Thank you for supporting indie publishing!
Yearning for adventure and beauty, longing for moment of peace, hoping for a breath of fresh air.
Announcing our 2020 Photography calendars, with stunning photos telling of these incredible precious and fragile places we call the wilderness of the West.
The cost to visit Washington State’s Olympic National Park is going up, but incrementally over time. In 2014, the cost to enter Olympic National Park was $15 per vehicle. In 2015, it will be $20 for a seven day pass to all areas of the park. Camping fees also increase by $5, and there are slight increases for backpacking sites and annual wilderness passes.
The fee increases are laid out as follows:
In a press release from Sarah Creachbaum, the Superintendent of Olympic National Park, the increase in entrance fees and camping costs is explained.
“The money from user and entrance fees provides vital funding for visitor facilities like water and wastewater systems, campgrounds, roads, trails and visitor centers,” said Creachbaum.
At Olympic in 2014, approximately $2.2 million in fee revenue provided for improved visitor facilities and services, including trail and wilderness bridge repair, new visitor center exhibits and operation of the park’s wilderness information program.
This summer, visitors will find newly improved accessible parking spaces and walkways at the Hoh and Quinault visitor centers, trail repairs in the Hoh and Sol Duc valleys and south coast route and wilderness information for hikers and backpackers.
“We are committed to providing all visitors with the best possible experience, while still providing affordable options to enjoy the park,” said Olympic National Park Superintendent Sarah Creachbaum.
I know it sucks to have to pay a bit more to get into our Public Lands, but don’t take it out on the parks, or the employees. The staff at the National Parks are some of the hardest working, under-appreciated people I have met, and I am the child of two elementary school teachers. The issue isn’t the parks being wasteful with their budget, instead, they are cutting back to ensure access and safety for all who wish to explore our most beautiful and historic lands. Five dollars more a year may be a lot to some, which is why I am happy to share with you a five awesome ways to save some money when visiting the parks.
Your best bet per dollar, if you travel to National Parks, Forest Service Lands or Wildlife Refuges is the Interagency Annual Pass, costing $80. This pass provides access to 2,000+ recreation areas managed by five Federal agencies, with up to 100% of the proceeds being used to improve and enhance visitor recreation services. If you visit parks and federal land often, get this pass and stop worrying about entrance fees for an entire year! Buy yours now!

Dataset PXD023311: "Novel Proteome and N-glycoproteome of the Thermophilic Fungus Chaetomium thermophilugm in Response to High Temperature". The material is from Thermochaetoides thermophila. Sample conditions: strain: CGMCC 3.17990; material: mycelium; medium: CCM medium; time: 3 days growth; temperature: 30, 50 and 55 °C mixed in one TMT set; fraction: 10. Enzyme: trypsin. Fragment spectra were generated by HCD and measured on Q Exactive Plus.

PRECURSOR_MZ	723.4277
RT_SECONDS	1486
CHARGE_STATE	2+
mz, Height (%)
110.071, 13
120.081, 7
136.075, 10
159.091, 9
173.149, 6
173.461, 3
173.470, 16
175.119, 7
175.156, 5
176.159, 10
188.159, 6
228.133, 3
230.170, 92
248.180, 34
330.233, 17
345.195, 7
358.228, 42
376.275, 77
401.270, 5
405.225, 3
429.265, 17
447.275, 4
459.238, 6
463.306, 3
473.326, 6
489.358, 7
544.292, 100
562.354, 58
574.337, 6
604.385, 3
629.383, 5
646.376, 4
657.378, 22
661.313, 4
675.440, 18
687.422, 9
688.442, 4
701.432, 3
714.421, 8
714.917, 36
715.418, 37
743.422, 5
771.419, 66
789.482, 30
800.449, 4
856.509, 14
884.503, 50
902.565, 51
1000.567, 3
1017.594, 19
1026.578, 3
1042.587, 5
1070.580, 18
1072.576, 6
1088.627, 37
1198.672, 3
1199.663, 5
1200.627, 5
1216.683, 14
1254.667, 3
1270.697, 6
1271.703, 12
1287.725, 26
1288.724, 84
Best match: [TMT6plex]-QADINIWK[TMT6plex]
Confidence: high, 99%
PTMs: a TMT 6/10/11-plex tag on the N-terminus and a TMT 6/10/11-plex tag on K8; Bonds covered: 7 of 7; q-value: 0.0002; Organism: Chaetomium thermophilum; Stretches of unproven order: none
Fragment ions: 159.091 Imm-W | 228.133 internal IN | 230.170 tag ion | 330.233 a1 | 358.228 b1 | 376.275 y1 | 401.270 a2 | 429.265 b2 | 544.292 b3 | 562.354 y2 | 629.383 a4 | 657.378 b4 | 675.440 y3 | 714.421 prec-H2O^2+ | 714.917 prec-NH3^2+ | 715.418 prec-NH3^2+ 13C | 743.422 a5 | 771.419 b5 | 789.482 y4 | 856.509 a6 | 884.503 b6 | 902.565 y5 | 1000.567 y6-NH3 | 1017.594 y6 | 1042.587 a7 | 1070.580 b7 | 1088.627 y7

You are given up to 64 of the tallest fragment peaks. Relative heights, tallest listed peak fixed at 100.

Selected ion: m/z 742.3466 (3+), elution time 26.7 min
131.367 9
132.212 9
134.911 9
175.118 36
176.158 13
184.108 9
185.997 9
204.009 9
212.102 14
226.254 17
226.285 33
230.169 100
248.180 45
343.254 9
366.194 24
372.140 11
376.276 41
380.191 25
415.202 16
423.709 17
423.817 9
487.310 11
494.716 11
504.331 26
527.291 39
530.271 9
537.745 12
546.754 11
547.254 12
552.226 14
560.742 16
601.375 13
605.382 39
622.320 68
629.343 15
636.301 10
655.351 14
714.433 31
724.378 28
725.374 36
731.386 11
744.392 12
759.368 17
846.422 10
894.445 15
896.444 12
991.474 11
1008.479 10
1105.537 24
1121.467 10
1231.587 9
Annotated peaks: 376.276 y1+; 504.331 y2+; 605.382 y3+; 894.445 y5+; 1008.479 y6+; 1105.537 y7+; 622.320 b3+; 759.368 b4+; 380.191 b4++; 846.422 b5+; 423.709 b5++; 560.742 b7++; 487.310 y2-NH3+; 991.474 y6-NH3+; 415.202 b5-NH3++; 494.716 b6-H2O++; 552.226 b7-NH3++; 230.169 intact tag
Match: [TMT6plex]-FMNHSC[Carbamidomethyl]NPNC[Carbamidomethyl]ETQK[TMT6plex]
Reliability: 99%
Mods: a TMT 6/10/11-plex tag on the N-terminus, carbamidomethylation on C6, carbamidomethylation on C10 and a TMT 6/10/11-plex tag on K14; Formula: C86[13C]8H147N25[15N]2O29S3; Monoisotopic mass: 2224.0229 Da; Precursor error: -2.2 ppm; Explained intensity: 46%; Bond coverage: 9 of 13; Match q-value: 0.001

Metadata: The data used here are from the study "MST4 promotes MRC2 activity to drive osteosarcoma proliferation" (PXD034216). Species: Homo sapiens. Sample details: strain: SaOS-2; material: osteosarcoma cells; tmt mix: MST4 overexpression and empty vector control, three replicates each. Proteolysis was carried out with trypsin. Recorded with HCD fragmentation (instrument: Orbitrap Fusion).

If you are a U.S. military member and/or a dependent to someone in the Army, Navy, Air Force, Marines and Coast Guard and also, Reserve and National Guard members, you get a year of entry fees to National Parks waived. This pass must be obtained in person at a Federal recreation site by showing a Common Access Card (CAC) or Military ID (Form 1173).
If you are 62 years or older, you are able to get a lifelong pass to all National Parks, Wildlife Refuges and Forest Service Lands with the Senior Pass. For just $10, you get a lifelong pass to the most beautiful locations in America. This pass should either be obtained in person at a federal recreation site or through the mail using this form. Be aware that if you do get your form through the mail, it will cost you $20, thanks to a $10 processing fee. The Senior Pass may also provide up to a 50% discount for camping, swimming, boat launch, and other specialized services.
The volunteer Pass offered by the National Park Service is an awesome reward for being a dedicated steward of the land. If you are a volunteer with 250 service hours with federal agencies that participate in the Interagency Pass Program, all you need to do is contact your local federal recreation site. If you want to start your volunteer service in National Parks, or want more information about volunteer opportunities, visit Volunteer.gov.
Finally, if you want to visit National Parks for free without doing anything other than showing up, check out the Fee Free Days in the National Park System. A list of the Fee Free days can be found on the National Park Service website, but be aware that they are few and far between. In 2015, there are only nine days free. Again, don’t get upset at the parks, get angry at your Representatives and Senators for not fully funding our public lands.
Once you have your entrance fees paid, and you are curious on how to start exploring the Olympic Peninsula and Olympic National Park, I can highly recommend my new book “The Definitive Guide – Olympia National Park & Olympic Peninsula . Available as eBook right now and soon in paperback on Amazon. If you love or want to fall in love with Olympic National Park, this is the guide for you!